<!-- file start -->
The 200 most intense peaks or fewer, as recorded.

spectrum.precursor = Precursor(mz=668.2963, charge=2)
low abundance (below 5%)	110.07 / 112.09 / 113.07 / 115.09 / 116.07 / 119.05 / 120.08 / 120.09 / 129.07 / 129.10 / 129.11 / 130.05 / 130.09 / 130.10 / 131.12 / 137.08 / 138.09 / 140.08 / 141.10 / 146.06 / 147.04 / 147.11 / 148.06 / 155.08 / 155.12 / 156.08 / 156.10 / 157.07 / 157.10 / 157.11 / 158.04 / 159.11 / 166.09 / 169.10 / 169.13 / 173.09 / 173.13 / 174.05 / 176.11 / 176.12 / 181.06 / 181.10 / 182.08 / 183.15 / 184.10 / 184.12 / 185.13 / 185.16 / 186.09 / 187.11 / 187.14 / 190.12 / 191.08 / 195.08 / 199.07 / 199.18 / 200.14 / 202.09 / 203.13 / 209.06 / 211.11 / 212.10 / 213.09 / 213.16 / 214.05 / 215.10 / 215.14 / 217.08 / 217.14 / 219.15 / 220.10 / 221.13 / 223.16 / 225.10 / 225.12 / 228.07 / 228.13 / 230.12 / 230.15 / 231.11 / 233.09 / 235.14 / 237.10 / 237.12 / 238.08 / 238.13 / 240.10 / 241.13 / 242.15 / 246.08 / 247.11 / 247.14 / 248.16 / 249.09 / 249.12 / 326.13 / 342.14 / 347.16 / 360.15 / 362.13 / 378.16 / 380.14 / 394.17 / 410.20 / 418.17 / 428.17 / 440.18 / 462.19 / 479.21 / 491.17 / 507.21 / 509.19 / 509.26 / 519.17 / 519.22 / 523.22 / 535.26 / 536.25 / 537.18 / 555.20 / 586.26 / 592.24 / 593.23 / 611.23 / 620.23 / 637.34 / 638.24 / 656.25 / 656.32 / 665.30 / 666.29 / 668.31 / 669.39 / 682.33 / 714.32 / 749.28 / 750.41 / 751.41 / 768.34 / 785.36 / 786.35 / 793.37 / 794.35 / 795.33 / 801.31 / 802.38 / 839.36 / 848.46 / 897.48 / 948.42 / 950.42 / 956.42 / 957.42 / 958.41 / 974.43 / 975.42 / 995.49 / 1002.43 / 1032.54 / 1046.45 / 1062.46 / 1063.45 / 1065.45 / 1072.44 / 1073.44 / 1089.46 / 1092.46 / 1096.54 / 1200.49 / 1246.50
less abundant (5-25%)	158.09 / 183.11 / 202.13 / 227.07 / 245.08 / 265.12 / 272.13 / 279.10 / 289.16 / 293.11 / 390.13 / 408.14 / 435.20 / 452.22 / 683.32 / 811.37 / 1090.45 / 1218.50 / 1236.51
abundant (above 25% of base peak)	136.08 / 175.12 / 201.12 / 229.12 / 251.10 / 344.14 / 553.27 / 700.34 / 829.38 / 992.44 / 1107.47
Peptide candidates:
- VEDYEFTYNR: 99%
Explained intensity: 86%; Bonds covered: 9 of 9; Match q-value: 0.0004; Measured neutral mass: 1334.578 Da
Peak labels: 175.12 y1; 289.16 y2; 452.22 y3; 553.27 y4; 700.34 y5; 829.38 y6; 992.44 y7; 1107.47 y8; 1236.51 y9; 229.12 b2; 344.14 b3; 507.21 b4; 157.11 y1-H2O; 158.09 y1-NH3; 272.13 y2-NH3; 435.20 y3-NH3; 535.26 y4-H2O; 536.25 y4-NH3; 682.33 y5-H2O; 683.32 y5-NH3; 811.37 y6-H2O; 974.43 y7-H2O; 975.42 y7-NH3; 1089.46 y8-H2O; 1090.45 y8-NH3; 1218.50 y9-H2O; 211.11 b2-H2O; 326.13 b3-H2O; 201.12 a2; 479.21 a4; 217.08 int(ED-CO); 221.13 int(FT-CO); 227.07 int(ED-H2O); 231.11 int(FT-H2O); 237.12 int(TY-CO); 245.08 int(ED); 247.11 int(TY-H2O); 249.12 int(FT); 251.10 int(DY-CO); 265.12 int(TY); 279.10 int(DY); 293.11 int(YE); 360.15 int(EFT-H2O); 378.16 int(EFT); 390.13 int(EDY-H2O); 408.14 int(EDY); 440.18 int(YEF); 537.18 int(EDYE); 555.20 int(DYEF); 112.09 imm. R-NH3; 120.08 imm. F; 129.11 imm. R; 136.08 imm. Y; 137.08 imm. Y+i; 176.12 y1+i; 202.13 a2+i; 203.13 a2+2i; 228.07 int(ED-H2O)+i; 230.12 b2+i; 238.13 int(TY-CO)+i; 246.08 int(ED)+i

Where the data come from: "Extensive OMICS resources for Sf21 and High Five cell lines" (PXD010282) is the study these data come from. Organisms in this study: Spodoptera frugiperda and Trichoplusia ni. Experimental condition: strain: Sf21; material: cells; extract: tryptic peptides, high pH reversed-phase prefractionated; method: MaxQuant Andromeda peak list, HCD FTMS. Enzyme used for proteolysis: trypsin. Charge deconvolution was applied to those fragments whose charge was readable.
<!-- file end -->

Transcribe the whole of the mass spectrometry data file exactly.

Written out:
The 200 most intense peaks or fewer, as recorded.

spectrum.precursor = Precursor(mz=668.2963, charge=2)
low abundance (below 5%)	110.07 / 112.09 / 113.07 / 115.09 / 116.07 / 119.05 / 120.08 / 120.09 / 129.07 / 129.10 / 129.11 / 130.05 / 130.09 / 130.10 / 131.12 / 137.08 / 138.09 / 140.08 / 141.10 / 146.06 / 147.04 / 147.11 / 148.06 / 155.08 / 155.12 / 156.08 / 156.10 / 157.07 / 157.10 / 157.11 / 158.04 / 159.11 / 166.09 / 169.10 / 169.13 / 173.09 / 173.13 / 174.05 / 176.11 / 176.12 / 181.06 / 181.10 / 182.08 / 183.15 / 184.10 / 184.12 / 185.13 / 185.16 / 186.09 / 187.11 / 187.14 / 190.12 / 191.08 / 195.08 / 199.07 / 199.18 / 200.14 / 202.09 / 203.13 / 209.06 / 211.11 / 212.10 / 213.09 / 213.16 / 214.05 / 215.10 / 215.14 / 217.08 / 217.14 / 219.15 / 220.10 / 221.13 / 223.16 / 225.10 / 225.12 / 228.07 / 228.13 / 230.12 / 230.15 / 231.11 / 233.09 / 235.14 / 237.10 / 237.12 / 238.08 / 238.13 / 240.10 / 241.13 / 242.15 / 246.08 / 247.11 / 247.14 / 248.16 / 249.09 / 249.12 / 326.13 / 342.14 / 347.16 / 360.15 / 362.13 / 378.16 / 380.14 / 394.17 / 410.20 / 418.17 / 428.17 / 440.18 / 462.19 / 479.21 / 491.17 / 507.21 / 509.19 / 509.26 / 519.17 / 519.22 / 523.22 / 535.26 / 536.25 / 537.18 / 555.20 / 586.26 / 592.24 / 593.23 / 611.23 / 620.23 / 637.34 / 638.24 / 656.25 / 656.32 / 665.30 / 666.29 / 668.31 / 669.39 / 682.33 / 714.32 / 749.28 / 750.41 / 751.41 / 768.34 / 785.36 / 786.35 / 793.37 / 794.35 / 795.33 / 801.31 / 802.38 / 839.36 / 848.46 / 897.48 / 948.42 / 950.42 / 956.42 / 957.42 / 958.41 / 974.43 / 975.42 / 995.49 / 1002.43 / 1032.54 / 1046.45 / 1062.46 / 1063.45 / 1065.45 / 1072.44 / 1073.44 / 1089.46 / 1092.46 / 1096.54 / 1200.49 / 1246.50
less abundant (5-25%)	158.09 / 183.11 / 202.13 / 227.07 / 245.08 / 265.12 / 272.13 / 279.10 / 289.16 / 293.11 / 390.13 / 408.14 / 435.20 / 452.22 / 683.32 / 811.37 / 1090.45 / 1218.50 / 1236.51
abundant (above 25% of base peak)	136.08 / 175.12 / 201.12 / 229.12 / 251.10 / 344.14 / 553.27 / 700.34 / 829.38 / 992.44 / 1107.47
Peptide candidates:
- VEDYEFTYNR: 99%
Explained intensity: 86%; Bonds covered: 9 of 9; Match q-value: 0.0004; Measured neutral mass: 1334.578 Da
Peak labels: 175.12 y1; 289.16 y2; 452.22 y3; 553.27 y4; 700.34 y5; 829.38 y6; 992.44 y7; 1107.47 y8; 1236.51 y9; 229.12 b2; 344.14 b3; 507.21 b4; 157.11 y1-H2O; 158.09 y1-NH3; 272.13 y2-NH3; 435.20 y3-NH3; 535.26 y4-H2O; 536.25 y4-NH3; 682.33 y5-H2O; 683.32 y5-NH3; 811.37 y6-H2O; 974.43 y7-H2O; 975.42 y7-NH3; 1089.46 y8-H2O; 1090.45 y8-NH3; 1218.50 y9-H2O; 211.11 b2-H2O; 326.13 b3-H2O; 201.12 a2; 479.21 a4; 217.08 int(ED-CO); 221.13 int(FT-CO); 227.07 int(ED-H2O); 231.11 int(FT-H2O); 237.12 int(TY-CO); 245.08 int(ED); 247.11 int(TY-H2O); 249.12 int(FT); 251.10 int(DY-CO); 265.12 int(TY); 279.10 int(DY); 293.11 int(YE); 360.15 int(EFT-H2O); 378.16 int(EFT); 390.13 int(EDY-H2O); 408.14 int(EDY); 440.18 int(YEF); 537.18 int(EDYE); 555.20 int(DYEF); 112.09 imm. R-NH3; 120.08 imm. F; 129.11 imm. R; 136.08 imm. Y; 137.08 imm. Y+i; 176.12 y1+i; 202.13 a2+i; 203.13 a2+2i; 228.07 int(ED-H2O)+i; 230.12 b2+i; 238.13 int(TY-CO)+i; 246.08 int(ED)+i

Where the data come from: "Extensive OMICS resources for Sf21 and High Five cell lines" (PXD010282) is the study these data come from. Organisms in this study: Spodoptera frugiperda and Trichoplusia ni. Experimental condition: strain: Sf21; material: cells; extract: tryptic peptides, high pH reversed-phase prefractionated; method: MaxQuant Andromeda peak list, HCD FTMS. Enzyme used for proteolysis: trypsin. Charge deconvolution was applied to those fragments whose charge was readable.